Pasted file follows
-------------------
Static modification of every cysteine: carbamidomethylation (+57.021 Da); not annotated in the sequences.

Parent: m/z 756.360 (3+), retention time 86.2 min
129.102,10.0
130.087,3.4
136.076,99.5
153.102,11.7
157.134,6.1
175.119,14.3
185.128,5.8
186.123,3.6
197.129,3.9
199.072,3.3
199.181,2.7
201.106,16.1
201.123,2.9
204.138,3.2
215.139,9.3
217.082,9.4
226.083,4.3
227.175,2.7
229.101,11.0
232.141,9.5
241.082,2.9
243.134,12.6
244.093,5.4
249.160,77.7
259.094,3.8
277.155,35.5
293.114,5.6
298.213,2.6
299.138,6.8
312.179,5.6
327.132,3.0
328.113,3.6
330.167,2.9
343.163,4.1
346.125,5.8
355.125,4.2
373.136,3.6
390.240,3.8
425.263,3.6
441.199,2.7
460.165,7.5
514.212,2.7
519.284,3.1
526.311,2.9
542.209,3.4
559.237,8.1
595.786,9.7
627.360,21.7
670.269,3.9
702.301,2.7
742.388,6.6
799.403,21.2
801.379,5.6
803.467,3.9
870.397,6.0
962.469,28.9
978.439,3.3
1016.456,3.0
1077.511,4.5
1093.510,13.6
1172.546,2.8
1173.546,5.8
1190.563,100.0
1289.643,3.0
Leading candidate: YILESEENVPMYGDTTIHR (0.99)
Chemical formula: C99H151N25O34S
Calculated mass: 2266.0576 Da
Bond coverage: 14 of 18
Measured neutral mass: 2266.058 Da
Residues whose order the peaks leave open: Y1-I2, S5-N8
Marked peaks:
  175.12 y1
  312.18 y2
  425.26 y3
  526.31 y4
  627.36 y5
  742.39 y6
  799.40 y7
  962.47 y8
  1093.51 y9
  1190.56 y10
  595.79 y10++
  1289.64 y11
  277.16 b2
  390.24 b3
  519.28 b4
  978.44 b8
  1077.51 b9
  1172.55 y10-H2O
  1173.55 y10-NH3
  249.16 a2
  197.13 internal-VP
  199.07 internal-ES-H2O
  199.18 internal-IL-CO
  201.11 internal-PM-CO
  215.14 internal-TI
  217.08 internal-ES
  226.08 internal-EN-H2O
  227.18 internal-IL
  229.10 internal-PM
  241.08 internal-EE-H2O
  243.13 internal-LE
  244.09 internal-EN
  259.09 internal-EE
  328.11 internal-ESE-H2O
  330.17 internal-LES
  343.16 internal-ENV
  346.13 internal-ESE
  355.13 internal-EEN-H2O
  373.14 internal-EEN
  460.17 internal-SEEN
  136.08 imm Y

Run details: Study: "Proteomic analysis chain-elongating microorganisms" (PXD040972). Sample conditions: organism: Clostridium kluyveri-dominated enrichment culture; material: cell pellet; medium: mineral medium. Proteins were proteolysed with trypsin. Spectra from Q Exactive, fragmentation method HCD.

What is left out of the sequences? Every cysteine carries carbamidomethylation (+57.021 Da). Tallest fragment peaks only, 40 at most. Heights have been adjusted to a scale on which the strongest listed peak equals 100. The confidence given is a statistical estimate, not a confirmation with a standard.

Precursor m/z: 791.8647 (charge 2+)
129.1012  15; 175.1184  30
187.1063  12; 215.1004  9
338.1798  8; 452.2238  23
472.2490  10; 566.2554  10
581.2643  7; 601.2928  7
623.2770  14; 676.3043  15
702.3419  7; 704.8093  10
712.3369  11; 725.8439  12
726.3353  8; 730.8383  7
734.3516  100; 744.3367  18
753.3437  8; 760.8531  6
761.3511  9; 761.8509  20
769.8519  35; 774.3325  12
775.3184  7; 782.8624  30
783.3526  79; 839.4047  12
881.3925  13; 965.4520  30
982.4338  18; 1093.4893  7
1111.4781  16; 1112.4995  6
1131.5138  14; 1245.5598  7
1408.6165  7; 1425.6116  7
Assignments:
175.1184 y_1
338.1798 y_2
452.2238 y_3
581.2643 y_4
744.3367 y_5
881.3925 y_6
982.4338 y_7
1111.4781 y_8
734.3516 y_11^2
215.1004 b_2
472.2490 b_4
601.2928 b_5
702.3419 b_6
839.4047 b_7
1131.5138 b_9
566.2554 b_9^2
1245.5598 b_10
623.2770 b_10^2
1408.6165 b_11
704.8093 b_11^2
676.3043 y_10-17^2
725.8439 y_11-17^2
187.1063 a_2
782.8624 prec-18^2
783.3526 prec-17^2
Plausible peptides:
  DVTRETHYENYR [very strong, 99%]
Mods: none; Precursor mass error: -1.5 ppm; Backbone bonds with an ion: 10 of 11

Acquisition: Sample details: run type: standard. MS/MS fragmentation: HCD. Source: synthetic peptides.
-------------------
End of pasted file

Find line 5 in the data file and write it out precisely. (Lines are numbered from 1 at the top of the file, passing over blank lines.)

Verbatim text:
136.076,99.5